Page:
Kendra Tierney

All About Blessings 

Question: I’m confused about blessings. I’ve heard some people say that only priests can give blessings. But I’ve heard other people say we should bless our houses, or our children. And in your book you talk about blessings for various foods and other things. Can you help me understand?

Answer: I hope so! First, what even IS a blessing? A blessing is a type of sacramental. Sacramentals, like holy water, blessed rosaries, images, etc., and blessings themselves, do not confer grace to people in the way that the sacraments do, but their use helps to predisposed us to better receive those graces in the sacraments.

The Catechism tells us: “Every baptized person is called to be a blessing, and to bless. Hence lay people may preside at certain blessings; the more a blessing concerns ecclesial and sacramental life, the more is its administration reserved to the ordained ministry (bishops, priests, or deacons).” (CCC 1669)

We laypeople get to bless things over which we have dominion, like our homes, children, food, animals, and possessions. But we don’t get to bless things that are beyond our scope, like churches or buildings. We do not have the authority to use particular hand gestures that are reserved for clergy giving blessings, specifically the cross of benediction, made in the air towards a person or group, and the orans posture, holding the hands out in the air to symbolize praying in the stead of others.

Laypeople do not transform things by our blessings in the way that an ordained person does, and the blessing of a layperson cannot create a sacramental. However, we are authorized to use holy water that has been made into a sacramental by an ordained person. By God's grace and our request, the sacramental properties of the holy water can be shared by the newly blessed person or thing.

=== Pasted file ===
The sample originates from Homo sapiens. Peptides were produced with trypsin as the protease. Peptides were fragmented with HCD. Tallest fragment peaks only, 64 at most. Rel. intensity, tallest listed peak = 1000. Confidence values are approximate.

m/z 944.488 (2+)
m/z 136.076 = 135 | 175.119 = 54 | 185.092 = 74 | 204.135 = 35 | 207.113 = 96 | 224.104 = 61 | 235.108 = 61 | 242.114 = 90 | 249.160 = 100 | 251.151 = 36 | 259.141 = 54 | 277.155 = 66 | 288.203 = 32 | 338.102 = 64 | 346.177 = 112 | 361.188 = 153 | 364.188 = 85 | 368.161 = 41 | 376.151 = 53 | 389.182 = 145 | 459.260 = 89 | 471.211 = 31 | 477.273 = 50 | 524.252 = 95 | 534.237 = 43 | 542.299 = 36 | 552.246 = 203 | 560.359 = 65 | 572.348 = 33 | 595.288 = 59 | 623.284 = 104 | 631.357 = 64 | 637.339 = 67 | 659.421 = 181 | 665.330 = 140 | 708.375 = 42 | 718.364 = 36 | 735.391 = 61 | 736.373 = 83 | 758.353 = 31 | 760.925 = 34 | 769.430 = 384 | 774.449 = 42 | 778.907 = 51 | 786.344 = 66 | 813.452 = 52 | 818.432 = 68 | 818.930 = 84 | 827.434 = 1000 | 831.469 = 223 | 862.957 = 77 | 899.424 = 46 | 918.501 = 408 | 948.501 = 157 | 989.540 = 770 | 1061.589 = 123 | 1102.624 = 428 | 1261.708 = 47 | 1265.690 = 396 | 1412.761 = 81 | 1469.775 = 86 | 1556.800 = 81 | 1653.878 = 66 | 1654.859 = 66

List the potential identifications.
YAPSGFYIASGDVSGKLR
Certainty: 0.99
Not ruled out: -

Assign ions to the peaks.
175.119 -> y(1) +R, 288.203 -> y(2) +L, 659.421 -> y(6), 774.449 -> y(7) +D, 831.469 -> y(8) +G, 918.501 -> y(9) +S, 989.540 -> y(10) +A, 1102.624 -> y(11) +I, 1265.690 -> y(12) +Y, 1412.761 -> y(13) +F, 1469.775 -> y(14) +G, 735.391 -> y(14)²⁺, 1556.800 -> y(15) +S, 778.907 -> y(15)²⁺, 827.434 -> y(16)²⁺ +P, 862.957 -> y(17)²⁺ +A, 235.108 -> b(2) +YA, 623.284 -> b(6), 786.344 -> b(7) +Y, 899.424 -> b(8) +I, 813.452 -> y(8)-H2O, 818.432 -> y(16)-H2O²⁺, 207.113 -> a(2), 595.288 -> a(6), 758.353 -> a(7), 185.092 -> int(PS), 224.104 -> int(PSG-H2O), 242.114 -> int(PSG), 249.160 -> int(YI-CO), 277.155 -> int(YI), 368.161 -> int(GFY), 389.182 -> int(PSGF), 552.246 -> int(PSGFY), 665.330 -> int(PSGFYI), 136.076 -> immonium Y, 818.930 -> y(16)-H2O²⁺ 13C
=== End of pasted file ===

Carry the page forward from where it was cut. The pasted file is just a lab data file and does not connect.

Blessings have a hierarchical nature to them. The hierarchy of the Catholic Church begins with the pope, and can be traced through bishops, pastors, mother superiors, heads of household, etc, (paths vary depending on one’s vocation) down to the individual. It is appropriate that the person of the highest hierarchical status give the blessing when present. For example: a priest would not bless in the presence of a bishop, a layperson would not give a blessing when a deacon was present, a child would not give a blessing when the head of the household is present.

In our family we love to invite priests over to perform important blessings (and stay for dinner!), for instance a home blessing when we first moved into our house. It’s easy to bring a crucifix or rosary to Mass and ask Father to bless it. But it is also an important part of our faith and family culture to ask God’s blessing on our people and things ourselves, over the course of the liturgical year.

Two traditional Catholic days for blessing are coming up soon: Candlemas on February 2nd is the day for blessing candles, the next day, February 3rd is the feast of St. Blaise and the day for blessing throats. If your parish offers these blessings after Mass, it’s great to get them there, but if that doesn’t work, definitely grab some holy water and the appropriate prayers and have the head of the household take care of it!


Kendra Tierney is a wife and a mother of nine children from little to teenager. She's a homeschooler and a regular schooler, and an enthusiastic amateur experimenter in the domestic arts. She writes the award-winning Catholic mommy blog Catholic All Year, is a contributor to the Blessed Is She and Take Up and Read Ministries, and is the voice of liturgical living at Endow Ministries. She is the author of A Little Book about Confession for Children, the Traditional Catholic Prayers for Awesome Catholic Kids series of prayer books, and the Catholic All Year Compendium: Liturgical Living for Real Life.